Bollywood actor Sushant Singh Rajput decided to end his life in his Bandra apartment on Sunday, he was dealing with depression. We do not know what triggered his decision however, it is ironic that in his movie Chhichhore he gave a message that “suicide is not the solution”.

In the movie, Sushant Singh Rajput played the role of a teen’s dad. His son tries to end his life on finding out that he has not qualified the IIT. And as a father Sushant Singh tells the story of his college days which has a lesson how no one is a loser. Irony it is. Mental health issues can make you feel lonely in a room full of people. How else can you explain someone like Robin Williams who played Mrs Doubtfire ending his life? Depression can push you to a point where living through a day may feel so difficult that ending your life seems easier. When you are dealing with mental health issues you are unable to see hope, it is not your failure but the disease which is consuming you. That is when you need someone to listen to you, who will not judge you or try to give a pep talk but just sit and listen.  

All of us are thinking why did the actor felt so cornered and hopeless that the easiest thing for him was to end his life? Why couldn’t he ask for help? Why couldn’t someone reach out to him before it was too late?  But an important question to ask here is how often do we practice what we preach?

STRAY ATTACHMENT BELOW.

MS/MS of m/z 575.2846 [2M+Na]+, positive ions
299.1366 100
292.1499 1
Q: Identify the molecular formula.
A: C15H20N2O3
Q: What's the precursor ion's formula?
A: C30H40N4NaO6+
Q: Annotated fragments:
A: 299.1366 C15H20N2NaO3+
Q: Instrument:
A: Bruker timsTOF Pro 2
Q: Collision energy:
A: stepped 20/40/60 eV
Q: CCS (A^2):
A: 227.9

Deepika Padukone who was the first Bollywood personality to speak about battling depression and has spoken repeatedly about mental health issues, said “There is this perception that if you have everything – fame, money, family – why should one be depressed. It is important to understand what depression is and why it happens. It is a clinical condition that is beyond your control.”

Showbiz can be a tricky place to survive, as consumers we see the glamour, the good life and the adulation the stars get but not the real people behind those faces we see on the silver screen. The lockdown has heightened our anxieties. The unsettling feeling and anxiety are part and parcel of our daily lives now. An article published by Hindustan Times predicted that the coronavirus lockdown will likely result in a $330 million (Rs 2500 crore) loss for the Indian film industry, and force top actors to take pay-cuts once operations resume. These are unprecedented times that we are living in.

There is this perception that if you have everything – fame, money, family – why should one be depressed. It is important to understand what depression is and why it happens -Deepika Padukone

Author of the book I’ve Never Been (Un)Happier Shaheen Bhatt said during a book discussion to SheThePeople, “Very often I feel like you need to be very aware of the words that you are using, whether they are an accurate representation of what you are feeling. Depression is a mental illness; it is not feeling sadness for an hour or two hours. What I worry about is that there is a lack of awareness in the way we are using these terms.”

Which brings us to the point that are we talking mental health issues as seriously as we should? Depression is not feeling sad for an hour or two because there are no new episodes of your favourite show left to binge on or because you couldn’t get the concert tickets of your favourite singer, it is much more serious. In the light of what has happened we need to introspect and ask ourselves are we being lending a patient listening ear to our friends and family? And more importantly, are we opening up about our mental health issues with our parents, siblings, friends, people who are our first point of contact, should we need help?

There is always hope, always a light at the end of the tunnel. Reaching out is the first step.

The views expressed are the author’s own.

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